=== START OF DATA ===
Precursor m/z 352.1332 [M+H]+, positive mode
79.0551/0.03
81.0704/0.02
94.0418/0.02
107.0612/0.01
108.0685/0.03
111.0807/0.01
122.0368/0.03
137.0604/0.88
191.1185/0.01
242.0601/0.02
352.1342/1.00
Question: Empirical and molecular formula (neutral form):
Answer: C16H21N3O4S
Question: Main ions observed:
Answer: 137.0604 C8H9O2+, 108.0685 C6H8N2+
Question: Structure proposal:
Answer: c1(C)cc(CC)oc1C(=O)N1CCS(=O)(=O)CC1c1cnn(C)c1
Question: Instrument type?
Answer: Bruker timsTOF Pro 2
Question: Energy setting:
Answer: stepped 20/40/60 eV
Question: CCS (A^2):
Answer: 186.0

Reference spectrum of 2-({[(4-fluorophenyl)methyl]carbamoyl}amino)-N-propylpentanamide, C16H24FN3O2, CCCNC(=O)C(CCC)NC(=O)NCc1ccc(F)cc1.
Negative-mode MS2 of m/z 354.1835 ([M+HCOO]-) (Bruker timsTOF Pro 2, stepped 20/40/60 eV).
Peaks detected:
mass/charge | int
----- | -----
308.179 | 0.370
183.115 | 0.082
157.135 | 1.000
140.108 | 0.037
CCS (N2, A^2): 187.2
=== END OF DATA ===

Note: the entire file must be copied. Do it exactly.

Precursor m/z 352.1332 [M+H]+, positive mode
79.0551/0.03
81.0704/0.02
94.0418/0.02
107.0612/0.01
108.0685/0.03
111.0807/0.01
122.0368/0.03
137.0604/0.88
191.1185/0.01
242.0601/0.02
352.1342/1.00
Question: Empirical and molecular formula (neutral form):
Answer: C16H21N3O4S
Question: Main ions observed:
Answer: 137.0604 C8H9O2+, 108.0685 C6H8N2+
Question: Structure proposal:
Answer: c1(C)cc(CC)oc1C(=O)N1CCS(=O)(=O)CC1c1cnn(C)c1
Question: Instrument type?
Answer: Bruker timsTOF Pro 2
Question: Energy setting:
Answer: stepped 20/40/60 eV
Question: CCS (A^2):
Answer: 186.0

Reference spectrum of 2-({[(4-fluorophenyl)methyl]carbamoyl}amino)-N-propylpentanamide, C16H24FN3O2, CCCNC(=O)C(CCC)NC(=O)NCc1ccc(F)cc1.
Negative-mode MS2 of m/z 354.1835 ([M+HCOO]-) (Bruker timsTOF Pro 2, stepped 20/40/60 eV).
Peaks detected:
mass/charge | int
----- | -----
308.179 | 0.370
183.115 | 0.082
157.135 | 1.000
140.108 | 0.037
CCS (N2, A^2): 187.2